100+ essays on literary topics
Spenser was twelve when Shakespeare was born, Shakespeare was eight when Donne was born, Donne was twenty-one when Herbert was born, Herbert was fifteen when Milton was born, Milton was thirteen when Marvell was born. Marvell was the last to die and with him the line came to an end.
The Garden, a meditation on innocence and solitude, owes something to each of them. It owes its setting to Spenser, its music to Shakespeare, its wit to Donne, its passion to Herbert, its humanity to Milton. Less well known than some of Marvell’s other poems, notably To His Coy Mistress (‘The grave’s a fine and private place, but none I think do there embrace’), it has memorable lines of its own (‘A green thought in a green shade’, ‘Two paradises ’twere in one to live in paradise alone’) and at its heart something more profound.
Marvell was a master of the rhyming couplet, having learned from the others how rhythm and rhyme should work together. He knew how to vary the length of the syllables in his eight-syllable line – long in
While all flowers and all trees do close
To weave the garlands of repose
Society is all but rude
To this delicious solitude.
He knew how to make rhyme underline meaning instead of merely drawing attention to itself.
The difference between the iambic pentameter that Spenser laid down as the basic metre of English poetry –
Calm was the day, and through the trembling air
Sweet breathing Zephyrus did softly play
– and Marvell’s iambic octameter –
Meanwhile the mind, from pleasure less,
Withdraws into its happiness
– is itself subtle. Without the rhyme, the metre would disappear altogether, as it does in Shakespeare’s later plays, where the length of line is infinitely variable and rhyming couplets are used only to end a scene, as they are in sonnets to end the poem.
Marvell’s eight-line verses, each consisting of four rhyming couplets, develop their own momentum. They are the building blocks of the poem, each developing a single idea or ‘conceit’, like the quatrains in a Shakespearean sonnet. The last of the four rhyming couplets in each verse of Marvell’s poem serves the same purpose as the rhyming couplet at the end of a sonnet – a conclusion, a resolution, a surprise or an affirmation.
The garden in Marvell’s poem is like the sun rising or the fever or the flea in Donne’s. Such conceits were a staple of Elizabethan poetry in all its varieties, lyric, epic and dramatic, but they were mainly borrowed from the Italians and the French, who borrowed them in turn from the Romans. Donne’s were more original and more unlikely, chosen to surprise or even shock. Dryden wrote that he ‘perplexes the minds of the fair sex with nice speculations of philosophy, when he should engage their hearts, and entertain them with the softnesses of love.’ Dr Johnson called them metaphysical.
Each verse of The Garden presents the conceit in a different way. The first draws a contrast between plants as symbols of hard-won success (‘the palm, the oak, or bays’) and what they are in themselves (‘garlands of repose’). The second takes that contrast a step further by preferring ‘delicious solitude’ to ‘busy companies of men’. The third is about ‘fond lovers’ carving ‘their mistress name’ in the bark of a tree, little knowing ‘how far these beauties hers exceed’. The fourth uses Ovid’s Metamorphoses to show that, as the human objects of the gods’ lust were saved by being turned into laurel (Daphne running from Apollo) or reeds (Syrinx escaping from Pan), so the beauty of nature lasts longer than human passion (‘Love hither makes his best retreat’). The fifth makes the garden into a sensuous idyll (‘Ripe apples drop about my head… Insnar’d with flowers, I fall on grass.’) The sixth, in a progression from sensuous to intellectual pleasure, describes how the mind, inspired by the garden, creates its own world (‘Annihilating all that’s made, to a green thought in a green shade.’) The seventh envisages a kind of death in life, in which the soul (‘Casting the body’s vest aside’) glides up into the branches of a tree (‘There like a bird it sits, and sings’) where, anticipating death (‘till prepar’d for longer flight’), it becomes part of the garden (‘Waves in its plumes the various light’). The eighth places the garden in Eden (‘that happy Garden-state’) before God created woman (‘While Man there walk’d without a mate’) and enjoyed perfect happiness in solitude (‘After a place so pure and sweet, what other help could yet be meet!’) The ninth and final verse comes full circle with a reminder that man’s way of telling and using time is not the only one (‘the industrious bee computes its time as well as we.’)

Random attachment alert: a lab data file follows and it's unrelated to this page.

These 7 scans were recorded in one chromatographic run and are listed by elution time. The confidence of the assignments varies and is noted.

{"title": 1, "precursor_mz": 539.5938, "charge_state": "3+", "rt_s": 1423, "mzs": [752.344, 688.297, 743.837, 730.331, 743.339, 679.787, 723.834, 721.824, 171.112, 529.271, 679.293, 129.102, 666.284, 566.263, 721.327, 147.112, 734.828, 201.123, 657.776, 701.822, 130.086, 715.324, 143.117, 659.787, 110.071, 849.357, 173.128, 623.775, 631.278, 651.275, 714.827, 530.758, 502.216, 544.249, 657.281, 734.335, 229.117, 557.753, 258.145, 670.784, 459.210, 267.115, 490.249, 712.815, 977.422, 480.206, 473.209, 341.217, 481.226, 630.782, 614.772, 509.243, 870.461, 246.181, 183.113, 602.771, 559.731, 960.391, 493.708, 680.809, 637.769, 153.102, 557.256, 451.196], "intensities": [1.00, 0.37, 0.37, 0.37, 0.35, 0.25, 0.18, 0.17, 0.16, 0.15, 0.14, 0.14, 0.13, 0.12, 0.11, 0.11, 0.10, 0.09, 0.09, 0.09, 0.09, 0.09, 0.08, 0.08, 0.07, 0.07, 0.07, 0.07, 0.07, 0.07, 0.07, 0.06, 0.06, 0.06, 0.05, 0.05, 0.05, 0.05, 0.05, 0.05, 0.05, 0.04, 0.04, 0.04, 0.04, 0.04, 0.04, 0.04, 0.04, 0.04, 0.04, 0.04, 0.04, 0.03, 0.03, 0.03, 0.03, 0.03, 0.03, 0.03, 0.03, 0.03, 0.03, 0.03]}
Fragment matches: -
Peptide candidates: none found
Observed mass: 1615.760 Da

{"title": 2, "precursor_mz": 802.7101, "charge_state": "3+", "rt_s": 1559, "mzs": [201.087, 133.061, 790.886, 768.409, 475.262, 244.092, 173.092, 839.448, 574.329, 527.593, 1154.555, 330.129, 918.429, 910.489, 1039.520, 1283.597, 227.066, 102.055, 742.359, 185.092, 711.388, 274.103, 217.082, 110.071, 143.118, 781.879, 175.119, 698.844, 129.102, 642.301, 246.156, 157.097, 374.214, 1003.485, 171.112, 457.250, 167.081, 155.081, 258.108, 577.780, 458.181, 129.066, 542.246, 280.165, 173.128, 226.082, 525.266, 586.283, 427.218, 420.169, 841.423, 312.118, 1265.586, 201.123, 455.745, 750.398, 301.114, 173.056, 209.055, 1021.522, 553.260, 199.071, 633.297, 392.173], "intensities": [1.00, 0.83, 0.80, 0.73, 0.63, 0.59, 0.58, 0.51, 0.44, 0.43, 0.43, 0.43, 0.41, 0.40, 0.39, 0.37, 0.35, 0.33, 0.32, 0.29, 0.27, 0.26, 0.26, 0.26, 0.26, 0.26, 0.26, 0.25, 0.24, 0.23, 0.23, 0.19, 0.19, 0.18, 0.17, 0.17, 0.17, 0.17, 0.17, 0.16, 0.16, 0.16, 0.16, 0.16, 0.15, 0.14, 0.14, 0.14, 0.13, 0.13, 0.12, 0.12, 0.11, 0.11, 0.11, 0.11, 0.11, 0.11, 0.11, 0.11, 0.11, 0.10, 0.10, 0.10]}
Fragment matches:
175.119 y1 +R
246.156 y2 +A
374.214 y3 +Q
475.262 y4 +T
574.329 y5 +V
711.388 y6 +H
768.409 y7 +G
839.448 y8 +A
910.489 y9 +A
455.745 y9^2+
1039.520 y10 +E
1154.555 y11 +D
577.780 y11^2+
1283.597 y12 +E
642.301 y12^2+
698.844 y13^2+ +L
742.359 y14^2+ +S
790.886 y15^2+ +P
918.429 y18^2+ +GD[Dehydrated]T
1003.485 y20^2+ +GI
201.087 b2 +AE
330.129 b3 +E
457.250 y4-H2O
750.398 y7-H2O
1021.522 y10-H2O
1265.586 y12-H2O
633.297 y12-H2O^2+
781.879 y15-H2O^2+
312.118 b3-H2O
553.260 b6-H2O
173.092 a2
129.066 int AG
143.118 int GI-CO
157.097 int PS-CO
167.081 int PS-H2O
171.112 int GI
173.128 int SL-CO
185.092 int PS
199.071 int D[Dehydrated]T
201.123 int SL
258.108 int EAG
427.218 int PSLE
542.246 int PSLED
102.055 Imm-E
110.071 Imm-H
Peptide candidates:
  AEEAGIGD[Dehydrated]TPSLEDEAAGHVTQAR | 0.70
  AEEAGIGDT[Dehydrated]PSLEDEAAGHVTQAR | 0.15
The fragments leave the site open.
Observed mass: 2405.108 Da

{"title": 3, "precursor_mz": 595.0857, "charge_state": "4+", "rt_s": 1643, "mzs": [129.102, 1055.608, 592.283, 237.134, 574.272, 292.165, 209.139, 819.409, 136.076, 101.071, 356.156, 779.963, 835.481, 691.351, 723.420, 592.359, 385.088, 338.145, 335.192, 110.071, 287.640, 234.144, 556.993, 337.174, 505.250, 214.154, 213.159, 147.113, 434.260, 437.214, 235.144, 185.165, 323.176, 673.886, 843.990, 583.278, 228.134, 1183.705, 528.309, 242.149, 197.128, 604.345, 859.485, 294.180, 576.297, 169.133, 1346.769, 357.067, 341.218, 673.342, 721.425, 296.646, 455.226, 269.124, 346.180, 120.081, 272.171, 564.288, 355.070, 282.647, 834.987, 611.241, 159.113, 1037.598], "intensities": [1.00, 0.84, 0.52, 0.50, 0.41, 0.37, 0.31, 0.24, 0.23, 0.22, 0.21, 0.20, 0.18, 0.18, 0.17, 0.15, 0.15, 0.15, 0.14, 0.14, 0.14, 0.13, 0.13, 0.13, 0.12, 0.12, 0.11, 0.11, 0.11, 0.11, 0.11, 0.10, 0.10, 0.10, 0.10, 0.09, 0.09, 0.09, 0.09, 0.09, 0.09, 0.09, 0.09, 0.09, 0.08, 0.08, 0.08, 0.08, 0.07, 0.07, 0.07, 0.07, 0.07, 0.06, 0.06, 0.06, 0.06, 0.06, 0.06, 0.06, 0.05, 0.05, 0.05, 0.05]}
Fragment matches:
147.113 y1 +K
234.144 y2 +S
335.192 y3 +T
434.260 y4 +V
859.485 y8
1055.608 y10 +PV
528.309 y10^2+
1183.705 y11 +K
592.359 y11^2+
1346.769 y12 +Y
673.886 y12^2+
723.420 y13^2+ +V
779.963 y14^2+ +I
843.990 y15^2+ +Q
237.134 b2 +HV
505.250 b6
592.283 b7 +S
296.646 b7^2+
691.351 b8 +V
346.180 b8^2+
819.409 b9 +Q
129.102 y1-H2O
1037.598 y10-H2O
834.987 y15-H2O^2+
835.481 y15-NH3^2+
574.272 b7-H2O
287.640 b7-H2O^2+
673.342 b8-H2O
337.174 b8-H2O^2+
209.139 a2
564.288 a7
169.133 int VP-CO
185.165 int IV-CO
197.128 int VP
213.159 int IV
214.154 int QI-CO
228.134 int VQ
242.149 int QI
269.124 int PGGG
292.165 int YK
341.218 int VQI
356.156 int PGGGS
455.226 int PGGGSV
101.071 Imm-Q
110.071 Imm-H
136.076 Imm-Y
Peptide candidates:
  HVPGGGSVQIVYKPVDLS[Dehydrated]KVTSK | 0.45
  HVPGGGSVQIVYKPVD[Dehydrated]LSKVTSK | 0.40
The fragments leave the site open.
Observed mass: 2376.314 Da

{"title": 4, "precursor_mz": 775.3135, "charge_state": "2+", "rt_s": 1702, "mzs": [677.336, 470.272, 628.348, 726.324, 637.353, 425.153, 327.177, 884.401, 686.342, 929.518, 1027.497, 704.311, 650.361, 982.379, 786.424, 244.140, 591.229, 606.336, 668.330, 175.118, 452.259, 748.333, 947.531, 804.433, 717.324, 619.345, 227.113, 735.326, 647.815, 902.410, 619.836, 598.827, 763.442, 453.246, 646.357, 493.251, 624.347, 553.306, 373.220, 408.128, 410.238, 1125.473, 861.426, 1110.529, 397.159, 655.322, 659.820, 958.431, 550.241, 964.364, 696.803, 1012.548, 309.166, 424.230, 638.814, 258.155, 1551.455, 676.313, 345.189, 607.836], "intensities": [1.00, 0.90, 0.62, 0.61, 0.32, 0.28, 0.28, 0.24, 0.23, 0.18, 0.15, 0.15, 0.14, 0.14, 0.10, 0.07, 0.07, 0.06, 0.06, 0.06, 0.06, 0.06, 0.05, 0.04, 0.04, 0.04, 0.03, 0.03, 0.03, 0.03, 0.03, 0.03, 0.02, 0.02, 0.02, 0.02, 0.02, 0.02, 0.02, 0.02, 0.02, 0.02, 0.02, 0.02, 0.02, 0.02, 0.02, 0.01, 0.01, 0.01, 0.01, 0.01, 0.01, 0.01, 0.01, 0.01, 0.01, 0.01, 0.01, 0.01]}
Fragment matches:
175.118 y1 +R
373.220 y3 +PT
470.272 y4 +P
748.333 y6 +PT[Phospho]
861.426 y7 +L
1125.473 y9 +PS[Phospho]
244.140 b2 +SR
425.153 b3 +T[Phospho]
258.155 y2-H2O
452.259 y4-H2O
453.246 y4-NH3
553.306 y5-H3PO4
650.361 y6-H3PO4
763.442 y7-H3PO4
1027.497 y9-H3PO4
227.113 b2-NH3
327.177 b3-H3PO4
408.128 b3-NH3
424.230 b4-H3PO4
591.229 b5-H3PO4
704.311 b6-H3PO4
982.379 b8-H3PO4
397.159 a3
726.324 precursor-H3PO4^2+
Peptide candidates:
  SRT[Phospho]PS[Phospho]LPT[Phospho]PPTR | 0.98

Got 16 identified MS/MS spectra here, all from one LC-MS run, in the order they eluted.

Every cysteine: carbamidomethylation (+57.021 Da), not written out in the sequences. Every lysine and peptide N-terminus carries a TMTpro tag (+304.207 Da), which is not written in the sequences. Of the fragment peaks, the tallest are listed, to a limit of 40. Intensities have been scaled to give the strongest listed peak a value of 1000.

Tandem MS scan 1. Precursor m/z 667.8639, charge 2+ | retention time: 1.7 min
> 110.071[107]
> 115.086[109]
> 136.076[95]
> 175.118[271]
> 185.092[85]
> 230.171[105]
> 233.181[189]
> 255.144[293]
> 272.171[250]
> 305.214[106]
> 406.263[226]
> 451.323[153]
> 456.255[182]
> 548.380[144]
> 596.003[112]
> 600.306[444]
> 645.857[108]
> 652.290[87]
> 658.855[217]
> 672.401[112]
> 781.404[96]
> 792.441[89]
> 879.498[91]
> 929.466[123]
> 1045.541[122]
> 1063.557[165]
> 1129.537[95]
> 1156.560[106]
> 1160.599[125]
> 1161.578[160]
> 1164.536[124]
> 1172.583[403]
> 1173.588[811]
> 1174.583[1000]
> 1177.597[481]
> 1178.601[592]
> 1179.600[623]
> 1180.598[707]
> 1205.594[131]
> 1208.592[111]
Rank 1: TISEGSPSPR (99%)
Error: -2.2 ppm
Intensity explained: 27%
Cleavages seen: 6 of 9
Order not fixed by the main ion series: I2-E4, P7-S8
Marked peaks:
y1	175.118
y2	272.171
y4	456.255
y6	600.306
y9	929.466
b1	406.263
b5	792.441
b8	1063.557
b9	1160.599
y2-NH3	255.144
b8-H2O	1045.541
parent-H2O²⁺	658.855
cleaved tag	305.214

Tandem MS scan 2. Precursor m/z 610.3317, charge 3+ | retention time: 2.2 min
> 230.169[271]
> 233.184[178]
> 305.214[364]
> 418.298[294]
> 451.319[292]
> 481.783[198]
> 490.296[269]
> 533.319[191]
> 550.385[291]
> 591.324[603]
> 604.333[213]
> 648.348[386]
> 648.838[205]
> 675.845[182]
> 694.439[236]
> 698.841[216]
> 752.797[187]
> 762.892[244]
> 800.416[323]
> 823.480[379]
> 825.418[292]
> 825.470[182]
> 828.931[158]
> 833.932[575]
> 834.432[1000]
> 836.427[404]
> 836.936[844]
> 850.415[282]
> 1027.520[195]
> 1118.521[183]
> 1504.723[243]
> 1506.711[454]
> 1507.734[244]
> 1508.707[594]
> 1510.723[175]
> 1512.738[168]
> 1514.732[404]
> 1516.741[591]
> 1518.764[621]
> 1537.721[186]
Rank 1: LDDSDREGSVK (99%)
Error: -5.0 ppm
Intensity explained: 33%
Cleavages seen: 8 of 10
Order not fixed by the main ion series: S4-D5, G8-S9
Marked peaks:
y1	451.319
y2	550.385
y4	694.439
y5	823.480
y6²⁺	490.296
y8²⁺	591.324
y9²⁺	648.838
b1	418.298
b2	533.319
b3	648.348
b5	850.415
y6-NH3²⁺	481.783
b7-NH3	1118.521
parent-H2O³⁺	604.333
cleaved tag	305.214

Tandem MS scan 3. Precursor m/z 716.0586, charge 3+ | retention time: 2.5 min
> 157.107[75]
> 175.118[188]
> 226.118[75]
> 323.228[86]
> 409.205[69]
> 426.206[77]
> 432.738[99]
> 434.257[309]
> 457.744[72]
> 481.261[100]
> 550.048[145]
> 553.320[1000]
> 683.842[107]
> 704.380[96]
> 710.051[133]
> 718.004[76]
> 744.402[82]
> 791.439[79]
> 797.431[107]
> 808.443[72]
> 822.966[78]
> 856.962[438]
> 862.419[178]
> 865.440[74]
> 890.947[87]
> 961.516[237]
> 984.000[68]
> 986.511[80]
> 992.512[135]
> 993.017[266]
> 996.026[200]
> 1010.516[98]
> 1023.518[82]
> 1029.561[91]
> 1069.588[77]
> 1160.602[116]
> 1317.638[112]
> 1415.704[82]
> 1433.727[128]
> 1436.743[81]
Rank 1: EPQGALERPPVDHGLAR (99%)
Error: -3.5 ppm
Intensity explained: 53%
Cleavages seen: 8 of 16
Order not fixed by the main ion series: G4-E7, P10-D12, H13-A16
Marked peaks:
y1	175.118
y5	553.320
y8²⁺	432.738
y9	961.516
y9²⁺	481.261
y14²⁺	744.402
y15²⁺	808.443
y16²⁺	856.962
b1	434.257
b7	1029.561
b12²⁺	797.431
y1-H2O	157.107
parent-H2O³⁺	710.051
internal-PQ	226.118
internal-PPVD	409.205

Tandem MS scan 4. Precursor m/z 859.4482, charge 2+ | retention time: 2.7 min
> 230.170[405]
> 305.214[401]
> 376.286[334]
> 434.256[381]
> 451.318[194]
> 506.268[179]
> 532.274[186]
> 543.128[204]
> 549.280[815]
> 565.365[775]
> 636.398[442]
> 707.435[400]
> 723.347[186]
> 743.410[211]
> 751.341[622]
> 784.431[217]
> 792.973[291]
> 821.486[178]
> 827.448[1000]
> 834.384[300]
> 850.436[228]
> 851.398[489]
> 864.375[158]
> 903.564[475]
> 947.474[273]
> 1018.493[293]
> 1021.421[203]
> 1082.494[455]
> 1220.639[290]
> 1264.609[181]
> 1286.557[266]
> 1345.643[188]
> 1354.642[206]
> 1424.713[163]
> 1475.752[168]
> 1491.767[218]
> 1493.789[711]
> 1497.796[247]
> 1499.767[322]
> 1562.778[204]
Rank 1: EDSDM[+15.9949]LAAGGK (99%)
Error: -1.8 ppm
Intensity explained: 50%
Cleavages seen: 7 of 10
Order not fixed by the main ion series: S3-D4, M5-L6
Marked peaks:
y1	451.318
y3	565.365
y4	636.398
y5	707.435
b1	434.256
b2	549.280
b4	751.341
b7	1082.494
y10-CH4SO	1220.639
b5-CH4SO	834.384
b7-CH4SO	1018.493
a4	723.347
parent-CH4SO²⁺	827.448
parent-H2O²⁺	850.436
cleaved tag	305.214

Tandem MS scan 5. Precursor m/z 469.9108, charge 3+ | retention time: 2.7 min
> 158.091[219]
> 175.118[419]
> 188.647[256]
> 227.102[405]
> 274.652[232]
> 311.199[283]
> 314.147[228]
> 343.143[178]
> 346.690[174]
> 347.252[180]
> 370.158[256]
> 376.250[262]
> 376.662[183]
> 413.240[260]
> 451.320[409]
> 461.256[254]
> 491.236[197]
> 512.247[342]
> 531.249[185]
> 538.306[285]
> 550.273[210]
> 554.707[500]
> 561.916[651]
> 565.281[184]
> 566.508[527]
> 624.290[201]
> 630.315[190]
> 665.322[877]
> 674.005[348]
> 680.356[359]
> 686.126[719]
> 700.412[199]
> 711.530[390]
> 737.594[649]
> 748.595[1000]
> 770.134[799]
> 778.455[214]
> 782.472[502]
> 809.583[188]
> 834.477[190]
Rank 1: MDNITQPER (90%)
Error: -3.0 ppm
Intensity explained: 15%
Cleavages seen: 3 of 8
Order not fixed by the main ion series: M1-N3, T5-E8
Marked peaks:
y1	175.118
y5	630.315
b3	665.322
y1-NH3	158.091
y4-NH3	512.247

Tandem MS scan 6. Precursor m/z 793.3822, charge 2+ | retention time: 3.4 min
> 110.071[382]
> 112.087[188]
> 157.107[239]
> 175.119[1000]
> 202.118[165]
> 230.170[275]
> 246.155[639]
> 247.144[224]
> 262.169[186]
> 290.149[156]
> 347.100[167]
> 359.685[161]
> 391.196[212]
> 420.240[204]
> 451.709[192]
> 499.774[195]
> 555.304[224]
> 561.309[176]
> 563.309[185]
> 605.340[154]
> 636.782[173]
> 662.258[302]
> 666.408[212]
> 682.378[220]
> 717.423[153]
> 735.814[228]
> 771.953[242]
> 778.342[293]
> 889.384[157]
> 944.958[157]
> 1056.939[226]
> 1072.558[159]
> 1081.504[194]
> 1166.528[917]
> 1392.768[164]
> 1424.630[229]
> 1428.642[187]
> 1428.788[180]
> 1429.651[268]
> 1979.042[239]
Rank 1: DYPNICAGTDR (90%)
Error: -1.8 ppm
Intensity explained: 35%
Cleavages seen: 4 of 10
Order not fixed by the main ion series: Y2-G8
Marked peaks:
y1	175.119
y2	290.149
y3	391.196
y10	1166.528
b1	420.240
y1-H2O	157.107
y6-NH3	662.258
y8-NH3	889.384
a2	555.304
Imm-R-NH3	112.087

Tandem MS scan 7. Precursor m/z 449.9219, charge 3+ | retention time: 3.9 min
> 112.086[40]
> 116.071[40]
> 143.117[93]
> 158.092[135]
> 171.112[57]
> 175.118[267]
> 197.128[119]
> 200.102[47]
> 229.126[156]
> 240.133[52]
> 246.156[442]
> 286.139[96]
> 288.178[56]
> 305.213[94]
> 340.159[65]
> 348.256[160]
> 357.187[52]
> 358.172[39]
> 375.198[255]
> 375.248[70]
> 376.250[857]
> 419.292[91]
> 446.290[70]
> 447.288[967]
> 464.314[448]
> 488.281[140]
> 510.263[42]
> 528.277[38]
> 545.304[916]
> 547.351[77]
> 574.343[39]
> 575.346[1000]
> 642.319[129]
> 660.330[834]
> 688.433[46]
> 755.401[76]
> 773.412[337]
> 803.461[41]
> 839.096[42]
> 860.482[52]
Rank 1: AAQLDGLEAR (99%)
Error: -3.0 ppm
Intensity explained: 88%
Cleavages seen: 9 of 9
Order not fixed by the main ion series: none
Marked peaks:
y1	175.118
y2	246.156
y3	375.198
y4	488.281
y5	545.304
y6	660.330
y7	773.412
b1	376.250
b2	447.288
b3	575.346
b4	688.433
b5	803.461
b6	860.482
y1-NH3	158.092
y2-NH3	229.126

From the seventh verse to the end there are echoes of both Herbert and Milton, Herbert in the passionate expression of religious belief, Milton in the humanising of scripture. Herbert’s eight-syllable lines in Vertue could have been written by Marvell, both for style and sentiment.
Sweet day, so cool, so calm, so bright,
The bridal of the earth and sky:
The dew shall weep thy fall tonight;
For thou must die.
Marvell was a lyric, not an epic, poet. Milton’s best work was written in blank verse on a grand scale. Marvell was humorous, Milton was not. But they met at the seventeenth century crossroads between religion and humanism, tradition and individualism. The same spirit that drove Milton to want to ‘justify the ways of God to man’ and to do it by humanising the story of original sin, drove Marvell to write The Garden and put himself, human and alone, at the heart of it.
Dryden came next. He was ten when Marvell was born, but he lived nearly thirty years longer and his was the voice of the new age.
Click on the link below to read the poem.